National / International News

Clegg outlines budget 'red line'

BBC - Tue, 2015-04-28 00:28
The Liberal Democrats will not enter into another coalition government unless an emergency "stability budget" is held within 50 days of the 7 May election, Nick Clegg has said.

How one high school is closing the AP gap

Marketplace - American Public Media - Tue, 2015-04-28 00:12
If anyone knows the halls and classrooms of Eleanor Roosevelt High School in Eastvale, California, it's Adan Esperza.

He’s been the head custodian at Roosevelt for nine years. Esperza's son and daughter know these halls, too. They're students at the high school — good students. Esperza, who was born in Mexico and didn't finish college, has big ambitions for them.

Earlier this year, he received some unexpected letters from the school.

"They said, 'Congratulations, your kid has been chosen to take AP courses at Roosevelt for next year,'" he says.

Esperza says the Advanced Placement courses students can take for college credit hadn't really been on his radar before then.

“I was actually proud to have two of my kids nominated for the program,” he says.

The letters were part of a broader effort by the school district to get more students into AP courses, especially overlooked low-income and minority students who have the skills to succeed.

Esperza has been at the school for many years, walks past AP classes every day and has kids with good grades. And yet, it took a letter from the school letting him know his kids were AP material.

Eleanor Roosevelt High School in Eastvale, California is working with Equal Opportunity Schools to reflect their diverse student body in their AP courses. (Courtesy of Eleanor Roosevelt High School)

Here’s how Jeremy Goins, the principal at Roosevelt explains that discrepancy:

“What it showed me," he says, "Is, 'wow,' even our own families, we don't necessarily advise them properly all the time. We look past that because our systems are in place, and that's the way it's always been done.

About 3,800 attend Roosevelt High. About half of them are Hispanic. But when it comes to AP classes, there are more white and Asian students than there are Hispanic and black students. Those groups are under-represented.

“Sometimes, we don't have systems to catch those kids that have a lot of potential, that aren't necessarily in the group of kids that typically take those high-achieving classes," Goins says.

To start catching those kids, Goin’s district brought in Equal Opportunity Schools, a non-profit that works with schools to help identify kids who are being left behind and help close the so-called participation gap.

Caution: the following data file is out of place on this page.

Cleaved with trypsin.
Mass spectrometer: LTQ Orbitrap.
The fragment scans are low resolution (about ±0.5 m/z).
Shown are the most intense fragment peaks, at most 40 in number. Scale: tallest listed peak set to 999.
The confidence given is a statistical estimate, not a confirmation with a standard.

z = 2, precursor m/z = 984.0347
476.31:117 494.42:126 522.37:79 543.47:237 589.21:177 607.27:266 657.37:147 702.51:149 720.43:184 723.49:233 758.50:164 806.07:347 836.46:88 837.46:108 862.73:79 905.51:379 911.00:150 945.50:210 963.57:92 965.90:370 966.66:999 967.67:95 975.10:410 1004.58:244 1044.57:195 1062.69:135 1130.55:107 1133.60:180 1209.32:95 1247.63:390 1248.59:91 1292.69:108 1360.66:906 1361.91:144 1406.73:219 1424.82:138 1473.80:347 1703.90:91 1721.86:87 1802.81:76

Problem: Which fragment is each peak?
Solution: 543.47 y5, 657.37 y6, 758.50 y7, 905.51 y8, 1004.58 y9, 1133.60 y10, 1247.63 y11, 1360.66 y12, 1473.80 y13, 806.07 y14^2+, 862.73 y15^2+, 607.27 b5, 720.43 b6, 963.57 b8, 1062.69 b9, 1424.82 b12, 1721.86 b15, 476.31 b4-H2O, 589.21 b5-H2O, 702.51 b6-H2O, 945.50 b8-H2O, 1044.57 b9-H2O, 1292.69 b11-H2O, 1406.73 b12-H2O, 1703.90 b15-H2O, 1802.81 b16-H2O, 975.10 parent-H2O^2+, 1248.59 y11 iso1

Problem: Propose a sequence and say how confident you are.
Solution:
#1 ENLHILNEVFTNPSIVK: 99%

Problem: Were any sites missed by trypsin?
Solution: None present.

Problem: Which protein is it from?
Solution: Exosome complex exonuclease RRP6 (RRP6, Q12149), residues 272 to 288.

"There are about two-thirds of a million missing students per year, who are low income, African American students, Latino students, who could be successful in AP classes, IB classes — the toughest classes in their school, if given that chance,” says Reid Saaris, EOS executive director.

But parents, like Esperza, aren't always aware of AP opportunities. Teachers don't think of some kids as "AP material." And many low-income and minority kids don't see themselves as AP kids.

“They may take a look in an AP class and say, 'That doesn't look like there's anyone who looks like me in there, I don't really belong,'" Saaris says.

EOS uses data to help change those perceptions, without trying to point fingers.

Federal Way school district in Washington increased the number of low-income and minority students taking advanced classes, while keeping exam pass rates stable. (Courtesy of EOS Schools)

"The conversations around race and class and assumptions, aren’t as hard as [you] might expect when you bring data to the table,” Saaris says. “Because it can be less about assumptions and more about what the data says.”

To get that data at Roosevelt, EOS staff surveyed all the students in the school, about their hopes and ambitions, and about whether they feel challenged in their classes.

They were asked questions about grit and perseverance. Teachers were asked which students they thought could succeed. Then EOS bundled up all that information, along with grades and test scores, and created a profile for each eligible student It looks almost like a baseball card, with a picture and performance stats.

Joelle Carreon is a 10th grade student at Roosevelt. Her card, she says, had five stars, "which meant that five teachers from this campus were encouraging me to take an AP class.”

Before he got his card, 11th grader Christian Esplana was already very involved in extracurricular activities. He had good grades and was planning for college, but he had never taken an AP class.

“It felt good knowing that I'm at a level that AP students are,” he says. “I have doubted myself before, but now I feel confident."

That's EOS's goal — to build that confidence, because research shows kids who take rigorous courses in high school have a better shot at getting into college, and a better chance of succeeding once they get there.